Neil Barrett Speaks On His Beginnings, Inspirations, Rap Music & More

Since launching his eponymous label in 2002, Neil Barrett has become a household name within both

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Since launching his eponymous label in 2002, Neil Barrett has become a household name within both the menswear and womenswear industry. His humble beginnings saw him growing up in Devon, England to a family of master tailors where he started to become familiar with crafting from textiles. This then led on to studying at both the prestigious Central Saint Martins School of Art and Design as well as the Royal College of Art in London. Straight after graduating, he went on to be recruited with Gucci as Senior Men’s Designer where he learned that there should be no limits in designing what you desire, not even in terms of costs and unorthodox materials. It was at Prada he honed his skills for 11 years in developing his signature minimal aesthetic, which can still be seen today but with contemporary developments. The 2015 spring/summer menswear collection saw a very refined approach based on the concept of perfecting iconic pieces such as parkas and jean jackets. Barrett’s penchant for juxtaposing ideas was also clearly evident with the overall display in which we found a set that payed homage to themes of Roman Classicism but was then contrasted by a soundtrack featuring heavy doses of hip-hop tracks. This clashing of old and new has become a staple for the brand and it stemmed from Barrett’s tenure at Prada when he combined sporting fabrics into tailoring; something that had never been done before. With a new headquarters in Milan boasting 6,500 square meters on the horizon and currently selling to 430 stores worldwide, the future looks very bright for the label. We had the opportunity to sit down with Barrett himself to talk about his beginnings, the journey of his eponymous label, and what the future holds.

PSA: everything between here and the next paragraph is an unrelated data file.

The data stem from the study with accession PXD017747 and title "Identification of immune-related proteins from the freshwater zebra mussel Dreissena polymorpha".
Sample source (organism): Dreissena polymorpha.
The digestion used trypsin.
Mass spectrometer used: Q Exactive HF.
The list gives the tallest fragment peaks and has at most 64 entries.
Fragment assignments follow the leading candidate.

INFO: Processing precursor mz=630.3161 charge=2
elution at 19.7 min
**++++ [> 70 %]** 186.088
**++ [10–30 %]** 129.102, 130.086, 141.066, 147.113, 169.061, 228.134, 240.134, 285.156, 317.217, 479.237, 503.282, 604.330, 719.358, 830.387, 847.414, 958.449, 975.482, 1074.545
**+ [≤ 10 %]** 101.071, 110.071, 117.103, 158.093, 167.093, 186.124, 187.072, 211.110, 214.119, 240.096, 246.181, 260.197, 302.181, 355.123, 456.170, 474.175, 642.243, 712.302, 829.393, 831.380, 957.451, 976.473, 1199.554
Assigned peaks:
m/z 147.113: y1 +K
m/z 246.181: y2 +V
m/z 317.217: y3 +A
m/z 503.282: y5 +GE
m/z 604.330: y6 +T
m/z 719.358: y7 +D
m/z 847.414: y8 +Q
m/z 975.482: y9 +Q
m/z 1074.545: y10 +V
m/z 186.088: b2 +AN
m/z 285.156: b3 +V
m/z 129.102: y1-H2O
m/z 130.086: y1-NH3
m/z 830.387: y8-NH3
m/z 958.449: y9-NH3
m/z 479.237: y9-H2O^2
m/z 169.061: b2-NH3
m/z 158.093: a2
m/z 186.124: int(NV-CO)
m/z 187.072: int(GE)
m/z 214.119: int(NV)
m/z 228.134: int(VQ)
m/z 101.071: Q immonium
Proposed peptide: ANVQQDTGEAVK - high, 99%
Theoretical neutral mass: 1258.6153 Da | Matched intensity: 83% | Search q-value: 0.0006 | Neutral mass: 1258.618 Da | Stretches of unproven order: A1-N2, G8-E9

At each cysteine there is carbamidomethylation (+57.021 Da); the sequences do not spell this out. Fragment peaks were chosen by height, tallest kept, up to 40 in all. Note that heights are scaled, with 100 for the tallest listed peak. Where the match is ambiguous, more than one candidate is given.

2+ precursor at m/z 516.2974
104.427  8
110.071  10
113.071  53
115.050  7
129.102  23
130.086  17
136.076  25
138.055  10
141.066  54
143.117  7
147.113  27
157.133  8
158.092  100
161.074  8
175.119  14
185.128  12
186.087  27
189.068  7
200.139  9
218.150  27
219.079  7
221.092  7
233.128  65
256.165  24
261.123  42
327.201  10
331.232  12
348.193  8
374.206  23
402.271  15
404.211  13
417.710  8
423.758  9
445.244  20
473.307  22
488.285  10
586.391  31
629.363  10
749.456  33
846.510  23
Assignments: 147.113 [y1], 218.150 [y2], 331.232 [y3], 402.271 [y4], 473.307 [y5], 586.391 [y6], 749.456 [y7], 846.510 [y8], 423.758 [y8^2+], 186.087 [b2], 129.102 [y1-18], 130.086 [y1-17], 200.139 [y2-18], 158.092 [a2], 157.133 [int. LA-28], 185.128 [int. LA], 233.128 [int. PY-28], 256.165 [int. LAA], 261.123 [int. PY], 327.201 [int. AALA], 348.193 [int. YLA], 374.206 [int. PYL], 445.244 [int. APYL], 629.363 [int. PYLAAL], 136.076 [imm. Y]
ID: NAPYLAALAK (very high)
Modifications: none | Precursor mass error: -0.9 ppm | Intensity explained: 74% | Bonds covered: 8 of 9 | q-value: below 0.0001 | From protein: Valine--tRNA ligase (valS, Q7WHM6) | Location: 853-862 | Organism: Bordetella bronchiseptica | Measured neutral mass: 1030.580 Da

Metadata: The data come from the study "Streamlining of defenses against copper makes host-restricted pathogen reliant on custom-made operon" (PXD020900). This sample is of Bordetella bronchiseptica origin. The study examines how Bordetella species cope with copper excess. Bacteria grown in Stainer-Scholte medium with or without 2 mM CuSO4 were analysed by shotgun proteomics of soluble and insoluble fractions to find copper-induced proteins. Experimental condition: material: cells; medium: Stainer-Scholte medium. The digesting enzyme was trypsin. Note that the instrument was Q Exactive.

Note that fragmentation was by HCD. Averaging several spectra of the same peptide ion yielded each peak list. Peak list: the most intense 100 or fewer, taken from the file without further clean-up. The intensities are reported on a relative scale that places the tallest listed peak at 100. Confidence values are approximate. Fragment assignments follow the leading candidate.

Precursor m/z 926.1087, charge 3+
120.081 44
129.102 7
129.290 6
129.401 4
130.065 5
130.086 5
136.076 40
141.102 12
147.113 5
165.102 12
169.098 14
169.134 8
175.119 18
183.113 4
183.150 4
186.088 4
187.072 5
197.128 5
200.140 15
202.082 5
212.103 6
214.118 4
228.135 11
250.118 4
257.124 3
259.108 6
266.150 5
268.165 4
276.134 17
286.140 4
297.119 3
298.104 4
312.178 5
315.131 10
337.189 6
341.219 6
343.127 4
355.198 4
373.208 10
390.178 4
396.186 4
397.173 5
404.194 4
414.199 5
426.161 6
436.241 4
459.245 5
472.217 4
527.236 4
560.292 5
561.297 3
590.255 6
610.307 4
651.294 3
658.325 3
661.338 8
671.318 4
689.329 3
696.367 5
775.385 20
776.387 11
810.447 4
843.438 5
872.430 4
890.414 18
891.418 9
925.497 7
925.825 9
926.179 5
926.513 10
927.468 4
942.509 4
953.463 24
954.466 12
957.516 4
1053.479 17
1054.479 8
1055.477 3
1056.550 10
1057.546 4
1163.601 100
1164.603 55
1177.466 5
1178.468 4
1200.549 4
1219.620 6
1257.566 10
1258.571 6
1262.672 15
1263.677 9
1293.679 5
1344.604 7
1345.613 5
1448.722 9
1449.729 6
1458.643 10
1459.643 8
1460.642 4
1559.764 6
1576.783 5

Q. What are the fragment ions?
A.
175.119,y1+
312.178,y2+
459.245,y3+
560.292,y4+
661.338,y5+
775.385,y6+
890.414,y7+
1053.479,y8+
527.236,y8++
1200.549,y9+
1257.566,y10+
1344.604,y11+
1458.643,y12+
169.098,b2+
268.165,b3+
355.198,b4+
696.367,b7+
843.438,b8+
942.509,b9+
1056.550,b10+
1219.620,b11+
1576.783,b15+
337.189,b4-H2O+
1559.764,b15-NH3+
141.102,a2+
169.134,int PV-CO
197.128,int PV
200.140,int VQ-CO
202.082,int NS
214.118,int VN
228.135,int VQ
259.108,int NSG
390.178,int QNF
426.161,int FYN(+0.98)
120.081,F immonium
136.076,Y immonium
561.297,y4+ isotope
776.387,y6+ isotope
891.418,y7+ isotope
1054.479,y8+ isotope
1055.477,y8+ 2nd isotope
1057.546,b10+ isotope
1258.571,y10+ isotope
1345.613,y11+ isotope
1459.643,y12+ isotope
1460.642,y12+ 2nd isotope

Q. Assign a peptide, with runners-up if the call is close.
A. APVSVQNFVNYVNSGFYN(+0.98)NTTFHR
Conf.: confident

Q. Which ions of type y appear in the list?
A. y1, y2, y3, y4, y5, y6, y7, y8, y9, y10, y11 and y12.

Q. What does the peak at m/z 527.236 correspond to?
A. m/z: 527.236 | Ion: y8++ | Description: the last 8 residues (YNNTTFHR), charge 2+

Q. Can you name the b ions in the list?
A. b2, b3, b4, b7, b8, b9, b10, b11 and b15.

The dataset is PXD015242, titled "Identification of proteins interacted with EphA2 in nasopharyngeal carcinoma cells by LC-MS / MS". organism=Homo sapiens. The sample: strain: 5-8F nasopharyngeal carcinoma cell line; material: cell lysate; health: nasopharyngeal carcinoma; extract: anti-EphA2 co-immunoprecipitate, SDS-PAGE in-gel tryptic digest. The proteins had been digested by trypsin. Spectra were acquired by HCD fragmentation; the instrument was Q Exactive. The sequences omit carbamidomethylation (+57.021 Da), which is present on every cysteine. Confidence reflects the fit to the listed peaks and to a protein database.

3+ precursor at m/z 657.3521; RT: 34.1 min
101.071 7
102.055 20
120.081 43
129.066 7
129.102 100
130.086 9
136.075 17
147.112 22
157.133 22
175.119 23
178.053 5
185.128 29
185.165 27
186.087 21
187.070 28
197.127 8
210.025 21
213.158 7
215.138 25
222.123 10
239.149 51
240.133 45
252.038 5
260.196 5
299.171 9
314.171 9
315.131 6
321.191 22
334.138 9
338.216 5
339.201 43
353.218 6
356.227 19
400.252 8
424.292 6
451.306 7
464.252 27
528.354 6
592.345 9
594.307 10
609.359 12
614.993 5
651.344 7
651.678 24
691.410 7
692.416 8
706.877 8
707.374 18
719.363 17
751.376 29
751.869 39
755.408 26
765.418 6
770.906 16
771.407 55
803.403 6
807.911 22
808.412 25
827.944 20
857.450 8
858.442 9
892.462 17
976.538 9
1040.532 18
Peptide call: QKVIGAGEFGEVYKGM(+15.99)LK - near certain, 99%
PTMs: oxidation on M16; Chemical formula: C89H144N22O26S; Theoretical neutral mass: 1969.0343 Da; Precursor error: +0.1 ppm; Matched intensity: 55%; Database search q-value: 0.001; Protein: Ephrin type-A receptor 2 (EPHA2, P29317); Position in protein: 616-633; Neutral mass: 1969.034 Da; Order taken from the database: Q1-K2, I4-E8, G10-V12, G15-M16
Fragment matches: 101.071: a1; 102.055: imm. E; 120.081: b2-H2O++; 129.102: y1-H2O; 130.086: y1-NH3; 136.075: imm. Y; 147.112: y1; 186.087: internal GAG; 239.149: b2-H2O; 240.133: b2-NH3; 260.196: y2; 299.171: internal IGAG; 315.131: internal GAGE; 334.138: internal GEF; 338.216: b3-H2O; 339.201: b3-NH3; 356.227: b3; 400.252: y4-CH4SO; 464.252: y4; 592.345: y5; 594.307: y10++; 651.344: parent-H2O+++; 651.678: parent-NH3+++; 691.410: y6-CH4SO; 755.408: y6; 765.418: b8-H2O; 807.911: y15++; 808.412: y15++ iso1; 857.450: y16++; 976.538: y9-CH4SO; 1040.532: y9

Being born in Devon, how much does that influence your work to this day?

I don’t think it influenced me much being from the countryside. Just meant I had a very protected childhood, but what affected me was growing up with my family who are tailors, and seeing the work that goes into being a tailor. The tailor shop was a four-storey building and there were 20 tailors to one floor making all the uniforms. So you would wander around and there were balls of fabric and everybody was sewing these amazing constructed garments.

Studying at both the prestigious Central Saint Martins and Royal College of Art in London, what did you take away most from there?

CSM gives you this crazy feeling that you can do anything. They let you do anything. I would arrive late in the morning — I was a really bad student — always start my projects too late and be working through the night to get them done, but it sort of all worked out. I still managed to get in the top three and I got into the Royal College. It was a sense of fun, because you would be very creative, you would go out at night. When I arrived, in the fourth year was John Galliano. He was being very flamboyant and I was this new kid, this gopher arriving in the first year.

You join a long list of famous designers that studied at the two respective establishments, did you feel any pressure to get noticed within such a sea of talent?

You do have to stand out there, but some things they were doing were so ridiculous and so pantomime-like that it was fine to stand out because I was making interesting clothes. My collection was hybrids — it was garments cut into garments and the trousers were cut into the coat — they were all attached. It was like a coat that went into a trouser to make a one-piece. From afar, you couldn’t tell, but up close you could tell. They would have substance and that got me great marks so I got into the Royal College. I didn’t do the most crazy things in that show, but I think I’m the only one in the whole of my class who’s still working in the industry.

Are there graduates that have caught your eye these past few years?

There have been various ones that have gone on to do their own collections, because in London now it’s a lot easier to start your own collection as you get the attention of the press and you are featured much more quickly.



Did you find it more difficult during your time?

I think fashion wasn’t such a popular subject, so maybe you would get a couple of articles in all the press. There were no blogs, whereas you would have your page of fashion now with the graduate shows. Back then, I think we were covered by two journalists who aren’t even around anymore.

Do you notice any differences in how designers are trained now compared to when you studied?